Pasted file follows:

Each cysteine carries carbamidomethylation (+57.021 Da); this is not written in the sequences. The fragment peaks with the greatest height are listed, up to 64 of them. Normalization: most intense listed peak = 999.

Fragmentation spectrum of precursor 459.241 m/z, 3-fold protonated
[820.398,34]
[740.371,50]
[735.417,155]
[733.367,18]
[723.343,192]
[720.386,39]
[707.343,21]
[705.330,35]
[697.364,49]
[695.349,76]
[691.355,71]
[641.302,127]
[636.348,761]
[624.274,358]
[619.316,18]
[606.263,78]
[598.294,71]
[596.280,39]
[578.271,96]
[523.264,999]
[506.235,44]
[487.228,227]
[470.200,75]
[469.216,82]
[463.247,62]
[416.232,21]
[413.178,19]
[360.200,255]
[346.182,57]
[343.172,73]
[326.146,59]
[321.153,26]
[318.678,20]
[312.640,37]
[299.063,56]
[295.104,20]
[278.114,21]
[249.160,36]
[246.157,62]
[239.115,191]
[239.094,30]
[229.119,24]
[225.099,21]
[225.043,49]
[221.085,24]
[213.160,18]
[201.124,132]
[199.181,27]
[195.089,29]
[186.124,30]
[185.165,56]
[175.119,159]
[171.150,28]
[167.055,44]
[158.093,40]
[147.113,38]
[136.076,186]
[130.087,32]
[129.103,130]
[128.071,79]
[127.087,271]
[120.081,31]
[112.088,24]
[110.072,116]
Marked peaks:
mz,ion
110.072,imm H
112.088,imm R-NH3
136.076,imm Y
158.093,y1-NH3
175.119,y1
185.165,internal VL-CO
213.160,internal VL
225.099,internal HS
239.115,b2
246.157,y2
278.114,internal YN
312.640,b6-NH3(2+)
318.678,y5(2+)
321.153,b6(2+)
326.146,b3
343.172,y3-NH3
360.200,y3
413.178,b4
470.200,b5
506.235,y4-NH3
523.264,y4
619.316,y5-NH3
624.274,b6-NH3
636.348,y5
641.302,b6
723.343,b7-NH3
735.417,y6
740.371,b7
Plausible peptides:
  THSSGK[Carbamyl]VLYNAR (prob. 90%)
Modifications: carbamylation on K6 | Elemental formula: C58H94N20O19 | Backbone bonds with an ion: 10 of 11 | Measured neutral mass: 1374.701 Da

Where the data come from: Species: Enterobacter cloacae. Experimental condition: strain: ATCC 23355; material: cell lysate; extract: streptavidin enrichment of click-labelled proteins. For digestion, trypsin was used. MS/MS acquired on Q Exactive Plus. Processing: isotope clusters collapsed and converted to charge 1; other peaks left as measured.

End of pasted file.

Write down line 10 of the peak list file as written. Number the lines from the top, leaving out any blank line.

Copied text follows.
[705.330,35]